Professors Alan Thornhill and Darren Griffin of the University of Kent call for more qualified diagnostic labs to be used in battle against Covid
As the Covid crisis continues to impact our lives in ways we, until recently, could not possibly have imagined, we are starting to discover that there have been some winners and some losers internationally. Vietnam has, despite being a relatively poor country, controlled Covid. New Zealand has announced that transmission has been virtually eliminated. Even China managed to turn around the problem.
Why more Covid testing labs?
The closure of bars and restaurants, social distancing, shielding, PPE and treating the sick have all helped reduce transmission and fatalities globally. But, at the core, is testing. There were many early calls to ‘test, test, test’ from many experts including, crucially, WHO. In recent weeks however, the UK, one of the world’s most advanced and developed nations, struggled to make it into the top 40 countries for tests per million of population (www.worldometers.info/coronavirus/).
There are two types of test: the first, the antibody test, reveals whether you’ve had the disease and may be immune. In the absence of a vaccine and safe, effective, accessible therapies, a reliable antibody test will help us to understand the epidemiology of this disease and discover whether we have achieved a level of “herd immunity”. The second, the PCR or antigen test, uncovers whether you are infected with SARS-COV2- the virus that causes Covid-19. In both cases, a bad test is worse than no test at all, but this is true especially for the PCR test, as false negatives (the test not detecting infected people) can lead to infectious individuals further spreading the disease.
As those countries worst affected begin to come out of lockdown and we await a second wave of infection, the PCR test is key. PCR is a routine test that allows small amounts of DNA to be replicated in sufficient quantity to analyse. Unfortunately, coronaviruses contain RNA, not DNA, and this is harder to work with, more dangerous and unstable. That’s why it is understandable that the UK initially tried to confine the testing to Public Health England labs who routinely do this type of work. Surely therefore, they are the only labs who can do this work properly, right?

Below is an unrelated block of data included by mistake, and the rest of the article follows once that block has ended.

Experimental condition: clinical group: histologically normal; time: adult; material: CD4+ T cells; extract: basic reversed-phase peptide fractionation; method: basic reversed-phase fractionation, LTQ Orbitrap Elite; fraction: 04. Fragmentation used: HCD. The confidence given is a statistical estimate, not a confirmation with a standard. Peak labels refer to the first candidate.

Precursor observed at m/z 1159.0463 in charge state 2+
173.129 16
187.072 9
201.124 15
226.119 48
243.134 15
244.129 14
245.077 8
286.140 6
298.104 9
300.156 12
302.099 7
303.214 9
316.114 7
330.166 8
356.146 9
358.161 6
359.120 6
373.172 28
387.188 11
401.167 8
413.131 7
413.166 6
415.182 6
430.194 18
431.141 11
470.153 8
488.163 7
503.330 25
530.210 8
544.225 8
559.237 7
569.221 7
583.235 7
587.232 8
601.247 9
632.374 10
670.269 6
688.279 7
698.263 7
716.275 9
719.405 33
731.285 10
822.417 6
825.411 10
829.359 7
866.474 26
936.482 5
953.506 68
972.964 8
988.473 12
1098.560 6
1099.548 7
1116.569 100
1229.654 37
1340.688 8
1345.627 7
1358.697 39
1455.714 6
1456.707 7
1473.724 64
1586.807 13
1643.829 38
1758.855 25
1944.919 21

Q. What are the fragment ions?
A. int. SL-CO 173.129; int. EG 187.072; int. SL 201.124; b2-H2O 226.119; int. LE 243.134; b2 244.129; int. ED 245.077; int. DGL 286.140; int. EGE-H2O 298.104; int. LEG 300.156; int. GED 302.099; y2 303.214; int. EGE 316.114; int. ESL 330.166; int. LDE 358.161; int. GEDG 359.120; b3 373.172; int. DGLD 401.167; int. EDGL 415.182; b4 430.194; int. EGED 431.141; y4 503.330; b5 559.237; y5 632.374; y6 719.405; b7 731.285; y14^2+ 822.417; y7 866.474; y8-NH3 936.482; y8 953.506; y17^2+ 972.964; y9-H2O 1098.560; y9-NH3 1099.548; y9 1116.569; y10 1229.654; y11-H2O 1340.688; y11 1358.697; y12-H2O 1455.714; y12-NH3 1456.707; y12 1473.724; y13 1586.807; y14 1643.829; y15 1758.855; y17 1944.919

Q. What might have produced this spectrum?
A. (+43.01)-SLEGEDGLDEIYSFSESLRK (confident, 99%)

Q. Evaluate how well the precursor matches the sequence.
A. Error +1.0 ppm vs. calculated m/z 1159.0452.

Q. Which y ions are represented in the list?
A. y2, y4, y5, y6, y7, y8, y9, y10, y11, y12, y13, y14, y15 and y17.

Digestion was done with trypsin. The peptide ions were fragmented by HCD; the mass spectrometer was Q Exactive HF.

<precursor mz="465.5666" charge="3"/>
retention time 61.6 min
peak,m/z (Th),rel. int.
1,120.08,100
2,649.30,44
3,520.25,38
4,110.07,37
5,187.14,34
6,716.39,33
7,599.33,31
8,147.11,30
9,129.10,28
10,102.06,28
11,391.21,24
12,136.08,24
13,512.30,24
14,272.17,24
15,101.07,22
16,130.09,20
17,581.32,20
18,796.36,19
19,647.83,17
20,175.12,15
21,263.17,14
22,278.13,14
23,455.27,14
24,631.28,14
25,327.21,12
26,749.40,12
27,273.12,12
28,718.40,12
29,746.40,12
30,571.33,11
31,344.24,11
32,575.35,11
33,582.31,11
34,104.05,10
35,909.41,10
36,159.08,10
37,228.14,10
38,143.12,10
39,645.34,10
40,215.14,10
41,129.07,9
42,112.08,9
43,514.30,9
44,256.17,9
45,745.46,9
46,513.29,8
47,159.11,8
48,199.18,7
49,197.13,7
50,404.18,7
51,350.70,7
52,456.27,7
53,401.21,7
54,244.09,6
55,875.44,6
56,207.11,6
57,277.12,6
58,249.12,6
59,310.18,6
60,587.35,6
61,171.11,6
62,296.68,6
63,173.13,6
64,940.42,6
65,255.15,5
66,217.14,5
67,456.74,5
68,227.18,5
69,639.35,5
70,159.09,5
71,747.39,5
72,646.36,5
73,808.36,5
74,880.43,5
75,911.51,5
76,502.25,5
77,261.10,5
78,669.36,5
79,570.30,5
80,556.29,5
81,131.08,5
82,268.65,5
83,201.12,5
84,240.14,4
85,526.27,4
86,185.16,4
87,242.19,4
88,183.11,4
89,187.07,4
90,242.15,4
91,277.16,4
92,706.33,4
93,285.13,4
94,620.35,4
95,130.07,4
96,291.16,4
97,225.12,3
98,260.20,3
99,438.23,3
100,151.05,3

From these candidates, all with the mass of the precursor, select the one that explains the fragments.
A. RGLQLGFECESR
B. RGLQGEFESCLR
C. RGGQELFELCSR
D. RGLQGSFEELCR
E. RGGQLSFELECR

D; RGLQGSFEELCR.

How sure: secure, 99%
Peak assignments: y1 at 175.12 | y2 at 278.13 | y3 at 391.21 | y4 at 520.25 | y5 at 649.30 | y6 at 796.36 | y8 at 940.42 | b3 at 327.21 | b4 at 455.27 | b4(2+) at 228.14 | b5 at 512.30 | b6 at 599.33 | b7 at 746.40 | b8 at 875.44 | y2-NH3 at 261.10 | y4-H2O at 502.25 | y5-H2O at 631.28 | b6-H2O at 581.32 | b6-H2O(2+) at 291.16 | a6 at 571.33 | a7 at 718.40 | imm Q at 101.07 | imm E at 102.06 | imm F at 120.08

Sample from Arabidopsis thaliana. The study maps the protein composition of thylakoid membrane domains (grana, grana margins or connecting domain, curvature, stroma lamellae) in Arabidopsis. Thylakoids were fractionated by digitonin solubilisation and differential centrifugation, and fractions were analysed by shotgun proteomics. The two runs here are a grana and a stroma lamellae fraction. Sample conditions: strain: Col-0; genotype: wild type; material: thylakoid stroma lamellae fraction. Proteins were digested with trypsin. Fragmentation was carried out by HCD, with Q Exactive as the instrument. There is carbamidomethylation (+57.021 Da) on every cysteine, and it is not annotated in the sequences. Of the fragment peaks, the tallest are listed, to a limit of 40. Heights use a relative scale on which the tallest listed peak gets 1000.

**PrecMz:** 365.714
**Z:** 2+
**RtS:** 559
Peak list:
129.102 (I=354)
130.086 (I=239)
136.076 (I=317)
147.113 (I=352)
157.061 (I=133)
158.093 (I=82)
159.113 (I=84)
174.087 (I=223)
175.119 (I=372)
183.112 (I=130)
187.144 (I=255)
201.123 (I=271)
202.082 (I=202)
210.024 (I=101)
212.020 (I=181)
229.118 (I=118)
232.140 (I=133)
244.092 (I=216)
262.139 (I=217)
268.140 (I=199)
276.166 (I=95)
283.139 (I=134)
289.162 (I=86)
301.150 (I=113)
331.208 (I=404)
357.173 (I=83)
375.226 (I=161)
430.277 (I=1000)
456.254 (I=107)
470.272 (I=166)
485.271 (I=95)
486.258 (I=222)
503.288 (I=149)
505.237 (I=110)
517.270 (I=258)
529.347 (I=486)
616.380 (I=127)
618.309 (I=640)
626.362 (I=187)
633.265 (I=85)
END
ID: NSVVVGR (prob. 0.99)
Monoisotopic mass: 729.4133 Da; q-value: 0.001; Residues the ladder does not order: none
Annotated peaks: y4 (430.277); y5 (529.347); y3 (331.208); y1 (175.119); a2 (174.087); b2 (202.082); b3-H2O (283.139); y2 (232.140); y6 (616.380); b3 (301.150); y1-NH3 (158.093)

Wrong. While, no one should belittle the great work the PHE has already done in trying to tackle the Covid crisis, there has been a problem from the outset. PHE alone could never possibly meet the required capacity to test all suspected patients, healthcare and care workers; let alone large swathes of the population to isolate infected individuals and reduce disease transmission.
There was, and still is, a solution
A UK network of private accredited medical laboratories exists, many already offering genetic tests for NHS and private patients. Despite repeated offers to assist, many have been overlooked. Apart from some notable exceptions like The Francis Crick Institute, the real success stories outside of PHE are the growing number of laboratories who have joined the COVID testing volunteer network (www.covid19-testing.org) which, independent of the Government’s effort, has steadfastly provided free tests to GPs, care homes and other key workers for many weeks now.
Indeed, our accredited laboratory has always been willing to help with testing but without official support we have faced significant challenges of reagent and equipment shortage or national requisitioning and have had to go it alone. We are now in a position to help as we gradually come out of lockdown and are braced for second and subsequent waves of infection. The new challenge may not be test capacity per se but easy access to high quality tests and timely reporting. This is where smaller, private laboratories may show their true worth. It’s time we used them.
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